Hello, my name is Andrew Leigh and as Deputy Minister responsible for multinational taxation, I am very pleased to have the opportunity to speak to you at this important forum.
I will begin by saluting the traditional owners of the lands on which I make my remarks in Canberra, the Ngunnawal people, as well as the place where you gather today on the lands of the Gadigal people of the Eora nation. I pay homage to their past, present and emerging elders.
It is a pleasure to be part of this event supporting the work of the Forum on Tax Administration. The work of tax administrators is a crucial element in ensuring a well-functioning economy and a fair society.
As an economics professor, much of my work focused on public finance, particularly at the intersection of taxation and inequality. I learned a lot from my co-author Tony Atkinson, who has worked in a lot of countries, drawing insights into big questions by looking at different nations. This is one of the great strengths of the OECD: sharing ideas between countries with the aim of improving policies everywhere. If Tony Atkinson were still alive, I think he would love to join your conference today, as he has done for many other OECD events.
Why corporate taxes exist
Like modern business, corporate taxes emerged relatively recently. Although there were several attempts to create taxes that we could recognize as corporate taxes in the 19th century, they often failed. The United States introduced a corporation tax in 1898 – it was quickly challenged by outraged moguls and struck down by the Supreme Court a year later. A corporation tax entered the books in 1913 but the tycoons were clearly outraged, it was set at a meager 1%.
In Australia, a corporate income tax was introduced in 1915 by then Attorney General and future Prime Minister Billy Hughes. Introduced at the same time as the first Australian income taxes, in his second reading speech Hughes said the new taxes were “necessary to meet the enormous and growing liabilities created by war”. Hughes said that this form of direct taxation was “not only an effective means of raising funds for the conduct of government, but served as an instrument of social reform”.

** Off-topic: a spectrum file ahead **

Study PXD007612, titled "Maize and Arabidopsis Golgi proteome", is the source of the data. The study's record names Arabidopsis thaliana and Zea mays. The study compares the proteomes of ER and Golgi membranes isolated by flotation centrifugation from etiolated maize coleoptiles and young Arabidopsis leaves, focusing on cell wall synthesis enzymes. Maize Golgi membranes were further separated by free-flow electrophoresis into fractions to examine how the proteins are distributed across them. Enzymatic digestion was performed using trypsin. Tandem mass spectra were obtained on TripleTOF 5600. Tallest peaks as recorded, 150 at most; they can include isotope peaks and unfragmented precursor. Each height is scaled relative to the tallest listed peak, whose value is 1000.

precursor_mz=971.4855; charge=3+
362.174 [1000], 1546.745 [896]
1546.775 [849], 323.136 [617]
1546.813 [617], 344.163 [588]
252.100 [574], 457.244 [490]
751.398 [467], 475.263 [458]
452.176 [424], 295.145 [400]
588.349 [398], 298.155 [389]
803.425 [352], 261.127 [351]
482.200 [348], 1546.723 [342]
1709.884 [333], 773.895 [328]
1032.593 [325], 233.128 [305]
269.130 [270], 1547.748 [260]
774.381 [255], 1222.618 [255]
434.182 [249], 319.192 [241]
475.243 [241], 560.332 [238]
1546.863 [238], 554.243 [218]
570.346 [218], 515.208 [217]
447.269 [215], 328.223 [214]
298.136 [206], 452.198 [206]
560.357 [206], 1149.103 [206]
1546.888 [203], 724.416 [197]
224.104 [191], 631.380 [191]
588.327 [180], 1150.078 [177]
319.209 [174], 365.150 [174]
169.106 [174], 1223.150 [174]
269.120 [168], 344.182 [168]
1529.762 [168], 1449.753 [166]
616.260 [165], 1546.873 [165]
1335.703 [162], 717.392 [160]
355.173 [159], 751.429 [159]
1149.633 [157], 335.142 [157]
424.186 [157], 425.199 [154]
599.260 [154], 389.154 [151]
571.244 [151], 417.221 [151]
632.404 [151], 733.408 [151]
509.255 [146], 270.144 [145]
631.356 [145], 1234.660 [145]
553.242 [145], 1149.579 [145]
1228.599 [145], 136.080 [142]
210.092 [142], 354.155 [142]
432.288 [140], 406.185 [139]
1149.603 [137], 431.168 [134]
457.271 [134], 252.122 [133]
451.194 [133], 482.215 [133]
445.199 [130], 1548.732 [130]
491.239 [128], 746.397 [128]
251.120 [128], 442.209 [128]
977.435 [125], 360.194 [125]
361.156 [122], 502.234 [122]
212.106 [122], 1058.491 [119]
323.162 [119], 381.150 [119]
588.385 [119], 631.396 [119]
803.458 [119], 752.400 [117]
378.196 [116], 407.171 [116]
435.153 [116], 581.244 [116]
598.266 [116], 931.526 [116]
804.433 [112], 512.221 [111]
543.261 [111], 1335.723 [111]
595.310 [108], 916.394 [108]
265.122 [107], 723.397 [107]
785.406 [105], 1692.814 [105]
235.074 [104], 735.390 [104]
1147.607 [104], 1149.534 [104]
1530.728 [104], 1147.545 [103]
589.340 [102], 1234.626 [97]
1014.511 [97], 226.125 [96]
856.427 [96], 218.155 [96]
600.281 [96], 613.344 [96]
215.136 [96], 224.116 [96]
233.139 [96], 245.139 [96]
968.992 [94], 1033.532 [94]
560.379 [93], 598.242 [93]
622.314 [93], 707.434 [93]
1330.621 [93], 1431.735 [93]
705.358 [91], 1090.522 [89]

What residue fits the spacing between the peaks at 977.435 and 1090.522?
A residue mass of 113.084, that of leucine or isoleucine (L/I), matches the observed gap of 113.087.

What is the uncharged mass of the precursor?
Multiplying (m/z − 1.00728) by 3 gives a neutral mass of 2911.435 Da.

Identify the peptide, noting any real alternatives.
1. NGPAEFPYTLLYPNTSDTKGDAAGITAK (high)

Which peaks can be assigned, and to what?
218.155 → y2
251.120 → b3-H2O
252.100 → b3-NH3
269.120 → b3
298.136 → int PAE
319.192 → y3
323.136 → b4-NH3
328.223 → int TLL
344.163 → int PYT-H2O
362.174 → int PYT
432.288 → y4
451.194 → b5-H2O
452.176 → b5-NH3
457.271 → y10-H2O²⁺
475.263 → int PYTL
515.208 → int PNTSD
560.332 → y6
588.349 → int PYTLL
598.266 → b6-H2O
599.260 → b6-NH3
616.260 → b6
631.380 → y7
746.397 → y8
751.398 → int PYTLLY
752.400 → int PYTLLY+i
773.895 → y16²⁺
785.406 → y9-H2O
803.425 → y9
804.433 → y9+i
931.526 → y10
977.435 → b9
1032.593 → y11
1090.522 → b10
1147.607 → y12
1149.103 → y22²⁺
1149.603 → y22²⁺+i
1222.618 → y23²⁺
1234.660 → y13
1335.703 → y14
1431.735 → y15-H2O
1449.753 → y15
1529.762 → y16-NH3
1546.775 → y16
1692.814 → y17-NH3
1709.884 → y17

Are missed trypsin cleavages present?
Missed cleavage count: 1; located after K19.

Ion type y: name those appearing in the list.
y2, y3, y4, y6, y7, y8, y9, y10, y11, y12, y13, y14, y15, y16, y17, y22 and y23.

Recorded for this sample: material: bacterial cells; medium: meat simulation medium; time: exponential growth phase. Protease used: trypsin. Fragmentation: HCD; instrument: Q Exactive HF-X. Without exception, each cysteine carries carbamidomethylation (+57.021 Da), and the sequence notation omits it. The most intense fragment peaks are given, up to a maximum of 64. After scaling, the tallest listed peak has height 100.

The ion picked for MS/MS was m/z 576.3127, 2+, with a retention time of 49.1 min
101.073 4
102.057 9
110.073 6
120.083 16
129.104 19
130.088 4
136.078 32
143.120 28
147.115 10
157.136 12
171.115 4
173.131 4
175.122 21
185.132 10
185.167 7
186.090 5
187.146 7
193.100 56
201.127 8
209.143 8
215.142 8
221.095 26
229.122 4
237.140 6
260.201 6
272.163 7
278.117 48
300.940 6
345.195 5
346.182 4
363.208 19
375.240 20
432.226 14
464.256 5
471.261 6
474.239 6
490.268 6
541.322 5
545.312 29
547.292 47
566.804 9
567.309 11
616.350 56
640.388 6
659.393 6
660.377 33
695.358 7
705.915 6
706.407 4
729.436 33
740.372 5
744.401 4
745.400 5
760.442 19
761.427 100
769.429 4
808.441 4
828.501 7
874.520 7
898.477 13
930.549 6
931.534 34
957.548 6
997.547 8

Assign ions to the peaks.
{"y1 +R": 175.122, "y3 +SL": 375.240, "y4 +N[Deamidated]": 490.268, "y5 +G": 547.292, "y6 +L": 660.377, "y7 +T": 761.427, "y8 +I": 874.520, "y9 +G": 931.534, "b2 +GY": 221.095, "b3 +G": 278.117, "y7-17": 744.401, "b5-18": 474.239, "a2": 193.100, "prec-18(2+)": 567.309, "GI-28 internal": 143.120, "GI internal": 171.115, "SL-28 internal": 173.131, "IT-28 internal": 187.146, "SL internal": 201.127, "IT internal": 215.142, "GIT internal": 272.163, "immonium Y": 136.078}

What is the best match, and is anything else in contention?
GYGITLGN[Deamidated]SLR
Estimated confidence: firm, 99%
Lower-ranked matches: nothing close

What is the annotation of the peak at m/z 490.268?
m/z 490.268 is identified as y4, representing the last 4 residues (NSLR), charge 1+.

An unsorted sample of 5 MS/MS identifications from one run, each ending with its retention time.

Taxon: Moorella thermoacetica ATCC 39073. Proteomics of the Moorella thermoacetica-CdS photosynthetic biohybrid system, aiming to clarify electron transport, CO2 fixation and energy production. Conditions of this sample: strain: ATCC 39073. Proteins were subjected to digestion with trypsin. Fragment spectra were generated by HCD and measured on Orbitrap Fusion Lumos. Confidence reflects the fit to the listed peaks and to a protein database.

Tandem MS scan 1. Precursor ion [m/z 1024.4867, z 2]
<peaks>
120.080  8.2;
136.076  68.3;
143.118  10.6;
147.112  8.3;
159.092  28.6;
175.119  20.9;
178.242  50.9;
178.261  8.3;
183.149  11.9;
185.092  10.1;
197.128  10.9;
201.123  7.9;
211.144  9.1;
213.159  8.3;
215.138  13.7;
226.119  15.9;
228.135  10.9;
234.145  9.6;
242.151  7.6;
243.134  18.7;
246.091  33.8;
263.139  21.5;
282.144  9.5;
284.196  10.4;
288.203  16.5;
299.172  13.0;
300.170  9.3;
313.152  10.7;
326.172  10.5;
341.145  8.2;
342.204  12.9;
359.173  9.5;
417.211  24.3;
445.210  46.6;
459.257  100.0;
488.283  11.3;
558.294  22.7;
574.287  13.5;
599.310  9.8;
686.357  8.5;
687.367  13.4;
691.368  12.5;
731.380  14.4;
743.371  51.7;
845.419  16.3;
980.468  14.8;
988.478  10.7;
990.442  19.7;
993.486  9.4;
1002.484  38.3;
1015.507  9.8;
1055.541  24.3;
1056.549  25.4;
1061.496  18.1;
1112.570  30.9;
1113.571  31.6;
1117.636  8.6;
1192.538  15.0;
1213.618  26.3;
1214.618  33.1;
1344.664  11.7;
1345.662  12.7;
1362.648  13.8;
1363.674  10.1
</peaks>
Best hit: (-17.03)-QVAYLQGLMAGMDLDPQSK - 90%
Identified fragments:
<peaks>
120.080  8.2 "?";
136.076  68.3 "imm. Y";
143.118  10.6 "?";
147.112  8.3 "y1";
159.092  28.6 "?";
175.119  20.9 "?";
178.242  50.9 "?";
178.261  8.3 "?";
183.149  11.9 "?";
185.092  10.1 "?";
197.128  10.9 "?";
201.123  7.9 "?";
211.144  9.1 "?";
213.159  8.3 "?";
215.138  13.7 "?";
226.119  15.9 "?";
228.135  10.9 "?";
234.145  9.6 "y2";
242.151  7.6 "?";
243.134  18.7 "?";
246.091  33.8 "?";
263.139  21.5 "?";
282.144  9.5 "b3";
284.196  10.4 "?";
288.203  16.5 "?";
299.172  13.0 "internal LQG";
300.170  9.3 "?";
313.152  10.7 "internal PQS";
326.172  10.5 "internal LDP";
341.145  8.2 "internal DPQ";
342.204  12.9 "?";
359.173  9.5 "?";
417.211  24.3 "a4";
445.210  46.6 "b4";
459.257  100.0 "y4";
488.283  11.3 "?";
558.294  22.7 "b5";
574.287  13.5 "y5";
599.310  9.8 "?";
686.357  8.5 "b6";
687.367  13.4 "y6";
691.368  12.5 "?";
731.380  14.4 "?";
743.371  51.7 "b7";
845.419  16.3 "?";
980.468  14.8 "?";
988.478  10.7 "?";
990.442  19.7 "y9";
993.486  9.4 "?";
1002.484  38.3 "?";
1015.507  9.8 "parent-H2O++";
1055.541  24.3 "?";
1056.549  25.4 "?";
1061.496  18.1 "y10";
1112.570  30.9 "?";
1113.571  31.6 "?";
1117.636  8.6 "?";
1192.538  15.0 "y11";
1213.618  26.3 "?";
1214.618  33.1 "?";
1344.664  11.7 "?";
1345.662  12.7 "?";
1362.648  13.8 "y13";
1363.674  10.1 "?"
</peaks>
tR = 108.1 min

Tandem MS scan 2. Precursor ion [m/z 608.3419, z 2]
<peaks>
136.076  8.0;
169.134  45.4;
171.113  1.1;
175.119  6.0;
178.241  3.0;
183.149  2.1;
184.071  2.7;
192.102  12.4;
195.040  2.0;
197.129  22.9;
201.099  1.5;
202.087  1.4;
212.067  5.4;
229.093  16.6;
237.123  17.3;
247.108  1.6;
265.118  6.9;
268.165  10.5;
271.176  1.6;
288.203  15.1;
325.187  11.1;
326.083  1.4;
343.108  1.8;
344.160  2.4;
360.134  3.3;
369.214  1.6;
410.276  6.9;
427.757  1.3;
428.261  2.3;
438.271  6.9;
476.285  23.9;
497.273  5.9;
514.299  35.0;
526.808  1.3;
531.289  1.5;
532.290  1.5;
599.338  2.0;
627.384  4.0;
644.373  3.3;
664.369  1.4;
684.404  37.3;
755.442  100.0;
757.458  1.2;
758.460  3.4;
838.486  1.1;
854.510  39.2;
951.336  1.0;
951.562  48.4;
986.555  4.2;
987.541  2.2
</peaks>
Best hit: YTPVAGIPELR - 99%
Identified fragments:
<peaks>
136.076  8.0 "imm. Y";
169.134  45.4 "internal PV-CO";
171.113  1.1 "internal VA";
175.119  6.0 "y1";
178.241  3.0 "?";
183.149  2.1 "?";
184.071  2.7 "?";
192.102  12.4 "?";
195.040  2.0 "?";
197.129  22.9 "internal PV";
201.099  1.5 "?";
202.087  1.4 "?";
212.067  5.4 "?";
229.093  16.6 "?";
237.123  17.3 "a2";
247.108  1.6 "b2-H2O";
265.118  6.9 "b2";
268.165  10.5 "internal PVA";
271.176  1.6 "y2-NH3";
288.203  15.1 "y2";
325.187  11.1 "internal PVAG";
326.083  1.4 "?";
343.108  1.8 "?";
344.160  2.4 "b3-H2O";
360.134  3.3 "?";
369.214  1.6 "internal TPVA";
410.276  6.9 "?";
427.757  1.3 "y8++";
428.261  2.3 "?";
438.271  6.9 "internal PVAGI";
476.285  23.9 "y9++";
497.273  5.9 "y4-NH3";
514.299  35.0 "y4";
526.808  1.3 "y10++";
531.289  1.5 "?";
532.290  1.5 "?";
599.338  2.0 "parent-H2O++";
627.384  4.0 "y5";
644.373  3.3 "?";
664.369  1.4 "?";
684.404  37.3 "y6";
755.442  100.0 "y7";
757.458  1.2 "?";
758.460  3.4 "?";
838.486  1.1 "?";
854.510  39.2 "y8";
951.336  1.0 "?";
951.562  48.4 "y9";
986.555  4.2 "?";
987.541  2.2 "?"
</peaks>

He went on to say, “I don’t know of any other way we could raise the necessary revenue. Certainly there are none which would disturb the economic balance of the community so little, and impose so little pain on individuals.
More than a century later, while the essential purpose of corporate tax remains the same, the challenges of collecting corporate tax have grown enormously.
Corporate taxes are much simpler in a manufacturing economy. Companies have a clear location of production. It has become more and more difficult in a weightless production world. In 1915, the manufacturing industry accounted for about 15% of the economy. Now it comprises about 5 percent.
In the modern age, some moguls remain outraged at paying corporate taxes. Some tax havens are ready to welcome them.
Estimates of the amount of corporate tax revenue lost each year due to large multinational corporations minimizing taxes through low- or no-tax jurisdictions range from $500 billion to $600 billion.
A race to the bottom between nation states has seen average corporate tax rates fall from 49% in 1985 to 24% in 2019.
The challenge for governments
These challenges have led some to wonder whether efforts to tax corporations fairly can be doomed to failure.
Australia relies more heavily on corporation tax than other OECD countries, although Australia’s overall tax burden across all levels of government is below the OECD average .
Given that corporate taxes make up 19% of Australia’s revenue base, accepting the accounting tricks and questionable behavior that multinational companies engage in would have a massive impact on Australia.
The accounting details can be complex, but the principle is simple: all companies, large or small, must pay their fair share.
Among the shenanigans we have seen are shell companies set up in low- or no-tax jurisdictions, allowing multinational corporations to funnel huge profits into secret locations where they have no employees and no physical offices.
We have seen one part of a company claim to have a huge debt to another part of the same company, shift profits by paying itself large interest payments in another country and deducting those payments from its tax bill.
These examples of companies exploiting tax evasion are only possible for companies with cross-border operations. This gives them an unfair advantage over local businesses and comes at a cost to other players in the economy. This unfair advantage ultimately weighs on the overall health of the economy, limiting productivity, economic growth and real wages.